I hate it when stock markets rise.
If you’re at least five years away from retirement, you should too. If you’re 20 years away from financial freedom, pray for a market crash. Keep your head when it happens, and you’ll thank yourself, many years from now, as you benefit from discounted stock market products.
The last time I wrote about my investments, I reported purchasing $21,000 of the U.S. stock index (VTI).
I wrote about this purchase on October 2012, and my portfolio looked like this:
- 41.3% Canadian bond index (as a Canadian, I have a home country bond bias)
- 30.4% International stock index
- 28.3% U.S. stock index
The U.S. stock market index that I bought in October has risen 13 percent, including dividends. That’s a pity.
On March 17th, 2013, my portfolio looked something like this:
- 38% Canadian bond index (as a Canadian, I have a home country bond bias)
- 30% International stock index
- 32% U.S. stock index
As mentioned in my book, Millionaire Teacher, I’m comfortable having a bond allocation roughly equivalent to my age. Adding $50,000 to bonds this month will bring my portfolio closer to my goal alignment.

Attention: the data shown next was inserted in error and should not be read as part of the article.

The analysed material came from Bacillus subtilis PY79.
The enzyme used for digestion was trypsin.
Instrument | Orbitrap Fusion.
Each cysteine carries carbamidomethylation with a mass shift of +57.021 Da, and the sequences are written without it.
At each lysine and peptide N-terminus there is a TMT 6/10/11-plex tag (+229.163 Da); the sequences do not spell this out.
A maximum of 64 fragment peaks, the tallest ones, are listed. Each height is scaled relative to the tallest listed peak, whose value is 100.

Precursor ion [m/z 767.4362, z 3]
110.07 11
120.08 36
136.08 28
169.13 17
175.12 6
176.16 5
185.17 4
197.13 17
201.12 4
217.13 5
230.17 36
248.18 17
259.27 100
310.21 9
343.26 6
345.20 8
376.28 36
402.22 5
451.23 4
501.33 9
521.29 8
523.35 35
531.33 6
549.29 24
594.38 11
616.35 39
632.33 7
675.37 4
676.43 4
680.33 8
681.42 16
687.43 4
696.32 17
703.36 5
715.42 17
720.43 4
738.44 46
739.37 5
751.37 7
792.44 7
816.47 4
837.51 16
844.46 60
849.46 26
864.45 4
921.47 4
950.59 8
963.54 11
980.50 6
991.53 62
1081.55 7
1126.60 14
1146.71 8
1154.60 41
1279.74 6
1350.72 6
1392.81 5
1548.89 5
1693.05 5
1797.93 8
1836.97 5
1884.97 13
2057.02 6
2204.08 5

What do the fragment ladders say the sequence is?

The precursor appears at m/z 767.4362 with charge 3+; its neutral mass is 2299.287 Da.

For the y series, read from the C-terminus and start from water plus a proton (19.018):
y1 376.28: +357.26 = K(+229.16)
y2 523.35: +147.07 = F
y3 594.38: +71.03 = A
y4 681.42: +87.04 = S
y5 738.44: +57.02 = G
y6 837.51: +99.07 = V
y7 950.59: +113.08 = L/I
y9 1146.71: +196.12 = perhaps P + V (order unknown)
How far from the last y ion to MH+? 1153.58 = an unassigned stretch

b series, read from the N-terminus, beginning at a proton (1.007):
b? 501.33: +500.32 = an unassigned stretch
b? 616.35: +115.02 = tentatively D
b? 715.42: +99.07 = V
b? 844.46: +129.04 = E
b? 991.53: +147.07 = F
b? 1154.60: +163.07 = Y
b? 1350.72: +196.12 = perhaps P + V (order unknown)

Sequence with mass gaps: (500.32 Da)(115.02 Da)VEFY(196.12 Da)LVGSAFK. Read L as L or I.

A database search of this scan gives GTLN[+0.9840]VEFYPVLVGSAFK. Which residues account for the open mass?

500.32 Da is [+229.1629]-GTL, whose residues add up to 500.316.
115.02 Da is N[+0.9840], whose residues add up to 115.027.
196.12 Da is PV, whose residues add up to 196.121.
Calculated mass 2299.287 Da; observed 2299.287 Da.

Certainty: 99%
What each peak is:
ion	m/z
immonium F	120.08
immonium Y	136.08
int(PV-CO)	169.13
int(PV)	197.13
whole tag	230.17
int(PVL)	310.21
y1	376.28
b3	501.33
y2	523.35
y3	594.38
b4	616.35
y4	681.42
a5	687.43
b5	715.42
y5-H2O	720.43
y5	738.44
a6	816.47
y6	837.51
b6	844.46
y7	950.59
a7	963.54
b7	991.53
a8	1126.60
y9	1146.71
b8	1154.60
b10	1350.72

No, I won’t be selling anything to rebalance my portfolio.
Fortunately, I can rebalance it, somewhat, with an influx of fresh cash. My account pays roughly $45,000 in annual dividends, which I couple with savings to make purchases (from freelance writing, our teaching salaries and proceeds from my book). My brokerage, DBS Vickers, doesn’t allow for the automatic reinvestment of dividends.
To Recap My Recent Buys:
- On October 28, 2012, I bought the U.S. stock market index. Unfortunately it’s up 13 percent since then.
- In September, 2012, I added to my Canadian bond index. Fortunately, its price has remained flat.
- In August, 2012, I bought the U.S. stock market index. Unfortunately, it has risen 17.8 percent since then.
- In June, 2012, I bought an International stock market index. Sadly, it’s up 34% since then.
I’m not trying to “time the market” and I don’t think anyone can. Rebalancing (or adding to the lagging market) doesn’t always increase returns, either. But it ensures that you’re always a bit fearful when others are greedy and greedy when others are fearful.
And if you follow such a strategy, over your investment lifetime, you’ll do very well.
Just keep your costs low and your emotions in check. Rebalancing, after all, can require an iron gut.